Over the past two years, the oil and gas industry has been struggling with the declining price of oil. A frequently asked question in the energy business community is how long the price is going to remain in the $40 range. At $47 a barrel, that price point is not good for the industry or the economy of cities with a high concentration of energy related businesses. Although we do not have a timeline outlining when the oil price will recover, we do know that something must happen to make it move. By not innovating, changing, or moving, the entire economy is aching. Either companies will adapt and find a way to make it work or their competitors will do so.

Although dealing with a challenging market price can limit your ability to change your status, there are many other ways to counteract those external factors. But first, how do you get stuck?

Lead your company forward and keep your business moving! Download the 7 Habits of Highly Effective CFOs to learn the habits of leading the company to success.

How You Get Stuck

There are two ways to get stuck in the status quo: no one is pushing to make a change in your business or external factors limit the amount of business movement you can have. It is quite easy to get stuck in your business. You accept that the economy is bad and you cannot change those external forces. Although those external forces, like the oil prices, may limit what you can do to make a change, you will get stuck if you do not do something. Change can be hard if you are not prepared for it.

Some signals that you are becoming complacent and risk not moving in the right direction include:

HINT: Not taking a risk may be worse than betting on an investment or launching a new idea. Calculate the opportunity costs and risks associated with doing nothing compared to doing something.

Why It Is Not Good

No one likes to drown, so why do we allow our businesses to do so in “calm” waters? You are treading water in a large body of water. You are comfortable in the water that you are in; the water is the perfect temperature, the sun is not too hot, and you are with friends. But as you tread the water… The sun goes down, waves get bigger, friends go home, and now you are all alone.

Treading water is wanting everything internally to stay the same and still expecting all the external factors to remain the same. After a short time, it becomes impossible to continue to do both. Competition moves forward and customers transfer their business to other companies, leaving you with a company without any innovation, progress, or cash. Getting stuck is not good as it decreases the value of your company, allows for an increase in the amount of competition, and has the potential to destroy the future of the company.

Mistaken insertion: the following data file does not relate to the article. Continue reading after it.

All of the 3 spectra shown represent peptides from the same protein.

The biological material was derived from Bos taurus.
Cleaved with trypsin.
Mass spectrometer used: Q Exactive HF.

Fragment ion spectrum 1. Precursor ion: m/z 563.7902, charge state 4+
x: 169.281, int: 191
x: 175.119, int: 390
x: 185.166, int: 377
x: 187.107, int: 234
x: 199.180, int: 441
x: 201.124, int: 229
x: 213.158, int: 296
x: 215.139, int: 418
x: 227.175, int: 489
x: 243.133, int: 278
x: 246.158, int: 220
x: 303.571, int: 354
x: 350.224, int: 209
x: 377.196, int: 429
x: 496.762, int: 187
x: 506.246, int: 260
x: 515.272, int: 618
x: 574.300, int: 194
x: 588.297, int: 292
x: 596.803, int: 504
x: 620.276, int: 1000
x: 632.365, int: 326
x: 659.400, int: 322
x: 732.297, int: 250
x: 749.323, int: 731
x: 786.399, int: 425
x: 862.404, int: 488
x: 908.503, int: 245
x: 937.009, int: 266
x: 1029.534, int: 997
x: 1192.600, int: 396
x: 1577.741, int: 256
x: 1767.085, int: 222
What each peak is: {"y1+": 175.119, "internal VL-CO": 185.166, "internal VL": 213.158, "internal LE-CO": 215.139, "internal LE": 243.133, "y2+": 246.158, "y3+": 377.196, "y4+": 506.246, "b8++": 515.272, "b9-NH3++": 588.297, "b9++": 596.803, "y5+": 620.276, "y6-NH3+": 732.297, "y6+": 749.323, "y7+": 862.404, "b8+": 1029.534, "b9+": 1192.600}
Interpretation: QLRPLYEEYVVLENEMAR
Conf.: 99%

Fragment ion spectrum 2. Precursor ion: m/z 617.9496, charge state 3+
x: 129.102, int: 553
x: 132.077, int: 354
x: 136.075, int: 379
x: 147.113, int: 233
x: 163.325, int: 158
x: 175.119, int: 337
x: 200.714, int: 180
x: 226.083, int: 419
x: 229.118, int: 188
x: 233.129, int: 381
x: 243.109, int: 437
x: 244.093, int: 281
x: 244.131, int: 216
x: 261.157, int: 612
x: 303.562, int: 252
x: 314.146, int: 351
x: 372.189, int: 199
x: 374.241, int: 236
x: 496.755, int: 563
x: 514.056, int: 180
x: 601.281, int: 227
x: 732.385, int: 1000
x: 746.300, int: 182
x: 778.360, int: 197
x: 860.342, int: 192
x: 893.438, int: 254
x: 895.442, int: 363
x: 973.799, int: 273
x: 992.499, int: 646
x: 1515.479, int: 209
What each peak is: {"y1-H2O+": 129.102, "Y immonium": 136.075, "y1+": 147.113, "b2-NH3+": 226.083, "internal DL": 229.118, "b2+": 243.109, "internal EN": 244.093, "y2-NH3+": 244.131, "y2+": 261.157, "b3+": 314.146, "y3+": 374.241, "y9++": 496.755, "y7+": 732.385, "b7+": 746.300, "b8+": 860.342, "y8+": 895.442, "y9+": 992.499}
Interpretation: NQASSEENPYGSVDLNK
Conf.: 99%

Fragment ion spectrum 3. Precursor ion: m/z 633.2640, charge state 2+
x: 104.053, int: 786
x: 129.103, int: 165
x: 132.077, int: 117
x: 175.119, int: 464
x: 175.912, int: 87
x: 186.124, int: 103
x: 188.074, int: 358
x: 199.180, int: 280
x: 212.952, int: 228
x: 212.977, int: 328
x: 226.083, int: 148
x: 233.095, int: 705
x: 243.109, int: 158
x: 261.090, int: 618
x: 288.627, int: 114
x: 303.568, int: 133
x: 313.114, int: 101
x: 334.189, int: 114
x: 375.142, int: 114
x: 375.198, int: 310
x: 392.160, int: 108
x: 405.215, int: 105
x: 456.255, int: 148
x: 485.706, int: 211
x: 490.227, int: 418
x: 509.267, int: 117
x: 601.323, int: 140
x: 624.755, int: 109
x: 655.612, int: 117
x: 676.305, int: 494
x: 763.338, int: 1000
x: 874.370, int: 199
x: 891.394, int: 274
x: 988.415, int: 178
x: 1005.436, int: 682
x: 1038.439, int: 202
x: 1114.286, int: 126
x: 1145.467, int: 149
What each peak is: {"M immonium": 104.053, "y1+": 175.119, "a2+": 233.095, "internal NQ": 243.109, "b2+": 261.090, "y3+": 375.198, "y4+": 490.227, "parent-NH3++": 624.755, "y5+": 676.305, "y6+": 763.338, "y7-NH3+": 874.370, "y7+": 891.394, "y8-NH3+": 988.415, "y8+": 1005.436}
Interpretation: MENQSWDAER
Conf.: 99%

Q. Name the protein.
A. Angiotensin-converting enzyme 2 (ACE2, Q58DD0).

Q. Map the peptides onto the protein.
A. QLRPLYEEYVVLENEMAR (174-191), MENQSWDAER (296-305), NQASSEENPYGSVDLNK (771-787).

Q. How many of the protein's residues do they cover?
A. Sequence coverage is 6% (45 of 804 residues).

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Competition

Forbes once said, “your competitor isn’t your real competition: status quo is.” Although the unknown may be scary, it’s important to compare the costs of investing in something to keep you moving forward versus staying complacent and letting your competition pass you by. If you stay in the status quo for long enough, not only will your current competition pass you up and take your customers but more competitors will flood your market.

Not doing anything at all is worse than trying and failing. The moment you decide not to take a risk when all odds are against you is the moment when a competing firm will take a risk.

Competition cannot be accounted for in the financials, but as a financial leader, you can guide your executive team to success. Download the 7 Habits of Highly Effective CFOs to see the bigger picture and steer your company in the right direction.

Loss of Business

Everyone should want to be the latest and greatest. So why would your customer stay with you if you haven’t changed/updated/reacted to new technologies that the customer expects to see?

If you were the customer, would you stay with a company that has stopped investing in their product or service or move to another company that has improved their services to adjust to the technology changes or the moving economy? Most people would choose the latter. My guess is you would too. Don’t lose business over being complacent!

Start Moving

business movementIn today’s world, it is no longer safe to just survive. In fact, companies must be working on the offensive side rather than the defensive side to succeed. What does this mean exactly?

Instead of reacting to a declining or expanding economic climate, it’s time to start making educated decisions before it is time to react. For example, our team at The Strategic CFO has consistently looked at what other companies in other industries are doing. If we felt that what they were doing was a good investment and we would be first-to-market in our specific industry, our team would “start moving.”